Mind the Age Gap: Marketing to Millennials and Gen Z Consumers
The younger generation is coming of age in an era where digital marketing reigns supreme. They are literate in social media and are not looking for information in the same way as prior generations. Marketing to these new consumer segments takes having a targeted plan in place.
Right now, two distinct generations know as “Gen Z,” and the “Millennials” get most of the attention of marketers. Millennials are getting older while Generation Z people are just hitting their stride. To fit in the latter group, you need to be born between the years 1981 and 1996. The oldest of the crew will be 38 years old this year. Gen Z refers to all the people born before 1995. The oldest is 23 this year. There’s almost four decades of a gap between the two groups at the far ends.
There Are Vast Differences Between These Segments
That significant gap means marketers must add more precision to their terms and targeting. It pays to consider just how different the youngest Gen Z member is from the oldest Millennial. There’s little chance they share any of the interest, and it’s not possible to market to them in the same manner. They don’t visit the same websites or use similar apps. That’s why it’s crucial to drill down and get specific for each age group among the broader membership.
As far as social media usage goes there are many differences between the two. The younger Generation Z people don’t use the same apps and have a higher degree of distrust than Millennials. Those older folks tend to think of social media as a life-changing tool. They likely consider it to be an integral part of their lives and hold the content in high esteem.
Familiarity Breeds Contempt for Technology
The youngest people tend to distrust social media. They have been using it their whole lives. They are not as likely to be impressed by the technology since it’s a regular part of their lives and always was. They use social media, but it’s use part of their tech experience. Growing up consuming social media means it lacks the “wow factor” that older people once felt. Still, they follow tons of influencers and use networks often.
Anyone who wants to get a message to this segment would invariably consider using influencers. Influencers with a consistent message are a fantastic starting point for marketers who want to reach this audience. They don’t have long attention spans, so stick with short video-based messaging for the best results. The good news is they will share if they like what they’re hearing. That helps amplify campaigns organically, ensuring a decent return.
Treat the Two Segments Differently
The older generation is price-conscious. This group is always scouring social media for deals on their favorite stuff. They don’t follow trends quite as much as the younger people do, but they do enjoy engaging with brands. Many of them have an activist mindset. They want to give their “two cents” whenever they can, especially on social issues. There are 75 million people in this group, making them an incredibly powerful collective.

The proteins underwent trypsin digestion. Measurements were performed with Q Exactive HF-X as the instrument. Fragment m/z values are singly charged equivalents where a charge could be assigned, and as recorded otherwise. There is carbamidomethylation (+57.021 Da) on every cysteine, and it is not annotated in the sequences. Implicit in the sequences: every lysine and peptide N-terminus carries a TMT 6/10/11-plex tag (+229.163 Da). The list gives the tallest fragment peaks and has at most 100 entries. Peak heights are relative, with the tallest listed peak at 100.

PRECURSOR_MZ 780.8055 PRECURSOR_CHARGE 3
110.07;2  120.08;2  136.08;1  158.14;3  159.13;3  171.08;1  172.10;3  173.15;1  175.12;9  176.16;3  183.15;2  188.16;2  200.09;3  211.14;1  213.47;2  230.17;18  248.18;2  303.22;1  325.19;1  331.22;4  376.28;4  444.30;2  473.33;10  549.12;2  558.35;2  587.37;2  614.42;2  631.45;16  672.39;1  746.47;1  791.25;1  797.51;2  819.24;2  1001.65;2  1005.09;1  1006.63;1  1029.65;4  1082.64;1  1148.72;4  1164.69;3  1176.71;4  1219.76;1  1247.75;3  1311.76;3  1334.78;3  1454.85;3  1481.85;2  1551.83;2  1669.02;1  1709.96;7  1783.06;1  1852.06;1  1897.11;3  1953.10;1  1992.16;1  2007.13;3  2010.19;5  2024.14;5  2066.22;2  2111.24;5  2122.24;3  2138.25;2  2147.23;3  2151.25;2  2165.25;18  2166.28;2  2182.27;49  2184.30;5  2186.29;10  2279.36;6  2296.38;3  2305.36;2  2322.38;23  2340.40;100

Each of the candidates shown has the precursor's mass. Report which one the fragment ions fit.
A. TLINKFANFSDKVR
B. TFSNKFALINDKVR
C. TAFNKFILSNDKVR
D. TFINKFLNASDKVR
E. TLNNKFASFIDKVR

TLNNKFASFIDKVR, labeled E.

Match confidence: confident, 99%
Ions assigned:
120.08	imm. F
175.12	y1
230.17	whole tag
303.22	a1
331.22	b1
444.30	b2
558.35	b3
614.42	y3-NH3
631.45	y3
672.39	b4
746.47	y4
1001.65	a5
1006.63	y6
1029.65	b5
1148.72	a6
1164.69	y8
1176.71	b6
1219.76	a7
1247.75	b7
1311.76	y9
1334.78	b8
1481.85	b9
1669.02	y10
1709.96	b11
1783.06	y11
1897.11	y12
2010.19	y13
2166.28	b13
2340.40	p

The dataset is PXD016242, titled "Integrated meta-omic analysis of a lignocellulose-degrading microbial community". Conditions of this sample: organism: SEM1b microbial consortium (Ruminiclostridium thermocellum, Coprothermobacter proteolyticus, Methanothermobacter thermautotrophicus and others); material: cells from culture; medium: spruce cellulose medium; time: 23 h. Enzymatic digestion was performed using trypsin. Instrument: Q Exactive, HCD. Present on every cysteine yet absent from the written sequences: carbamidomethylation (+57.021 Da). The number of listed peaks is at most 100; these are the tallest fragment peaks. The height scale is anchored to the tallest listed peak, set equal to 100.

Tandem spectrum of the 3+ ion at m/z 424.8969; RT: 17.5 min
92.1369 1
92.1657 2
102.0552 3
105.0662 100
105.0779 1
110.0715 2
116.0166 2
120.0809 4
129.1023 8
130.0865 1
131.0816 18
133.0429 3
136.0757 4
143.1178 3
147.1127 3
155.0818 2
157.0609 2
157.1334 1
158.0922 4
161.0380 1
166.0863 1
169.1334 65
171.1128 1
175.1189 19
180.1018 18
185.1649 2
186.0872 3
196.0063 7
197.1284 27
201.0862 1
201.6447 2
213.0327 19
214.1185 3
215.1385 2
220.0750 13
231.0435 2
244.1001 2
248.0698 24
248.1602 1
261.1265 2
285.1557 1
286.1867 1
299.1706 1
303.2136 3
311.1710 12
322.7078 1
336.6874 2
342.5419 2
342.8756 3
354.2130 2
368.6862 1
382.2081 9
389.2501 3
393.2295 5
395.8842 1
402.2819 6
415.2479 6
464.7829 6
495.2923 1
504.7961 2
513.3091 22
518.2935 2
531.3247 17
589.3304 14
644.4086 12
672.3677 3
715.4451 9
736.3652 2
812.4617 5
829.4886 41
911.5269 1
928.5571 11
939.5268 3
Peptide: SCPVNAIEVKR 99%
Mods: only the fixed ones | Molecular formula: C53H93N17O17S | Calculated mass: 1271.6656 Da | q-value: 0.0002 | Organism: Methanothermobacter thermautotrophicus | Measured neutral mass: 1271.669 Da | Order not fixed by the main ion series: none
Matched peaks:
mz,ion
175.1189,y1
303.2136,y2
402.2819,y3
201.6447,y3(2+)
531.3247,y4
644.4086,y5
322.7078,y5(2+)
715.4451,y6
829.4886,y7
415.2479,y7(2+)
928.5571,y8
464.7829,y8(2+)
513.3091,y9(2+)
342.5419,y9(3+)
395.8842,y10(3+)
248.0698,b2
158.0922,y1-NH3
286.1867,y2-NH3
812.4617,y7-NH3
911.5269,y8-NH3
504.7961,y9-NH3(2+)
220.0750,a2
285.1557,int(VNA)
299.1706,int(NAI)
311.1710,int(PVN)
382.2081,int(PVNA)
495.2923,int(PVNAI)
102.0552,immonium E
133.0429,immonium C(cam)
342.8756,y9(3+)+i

When dealing with the older group of people, it makes sense to respect their boundaries. They are savvy about social media and understand the power of a review. Give them incentives to want to engage with your brand, and they will do so gladly. Make mistakes and expect to hear about it.
Right now the older cohort is in the lead with a larger audience. However, by next year, the younger generation will take over in sheer size. That means marketers must pay attention to emerging trends for this demographic cohort. They have been using smartphones for their entire lives and use apps more than any other group. Marketers must accept that they’ll need to reach them on apps on their phone for the most impact.
The Future Is Bright for Both Demographic Cohorts
Most of the time they spend online is to communicate with people they know offline directly. That’s why they love apps that connect them with their friends and family. They love video sharing and messaging. There is a ton of information out there about this cohort because they remain connected.
Both of these cohorts use the internet more than previous generations. It’s not likely heavy usage will slow down, either. People don’t tend to quit the internet, especially heavy lifelong users. Both segments utilize a diverse range of features that are crucial in their lives.
As time goes by, it seems likely that some users will alter their online behavior. With some people claiming social media addiction, it’s possible they may seek to limit their digital access. However, it seems likely that most of these two groups will use the internet extensively in their lifetimes. The younger generation will experience many of their relationships online.
Marketers are chasing targeted audiences who are passionate about a niche. Since they share and leave reviews, they tend to attract more like-minded people. These groups grow more significant as the years’ progress and marketers are always looking for ways to engage with this audience. Keep in mind the subtle differences between both, and it becomes a matter of finding them on the apps they love the most.
Younger online users love video sharing apps (even ones that feature Karaoke or other short-form video formats.) They aren’t looking for long-form content so don’t waste time. When someone spends a majority of their life online, they process headlines and thumbnails quickly. They can decide in an instant if they want to click. If they love what they see, they’ll help promote it to their circles. Many of them have large followings so they can amplify a message rapidly.
Now is an ideal time to go after these demographic cohorts. They intensely engage with online issues. They’re savvy about social media and always looking for something new and trending. Give them what they want, and the rest takes care of itself.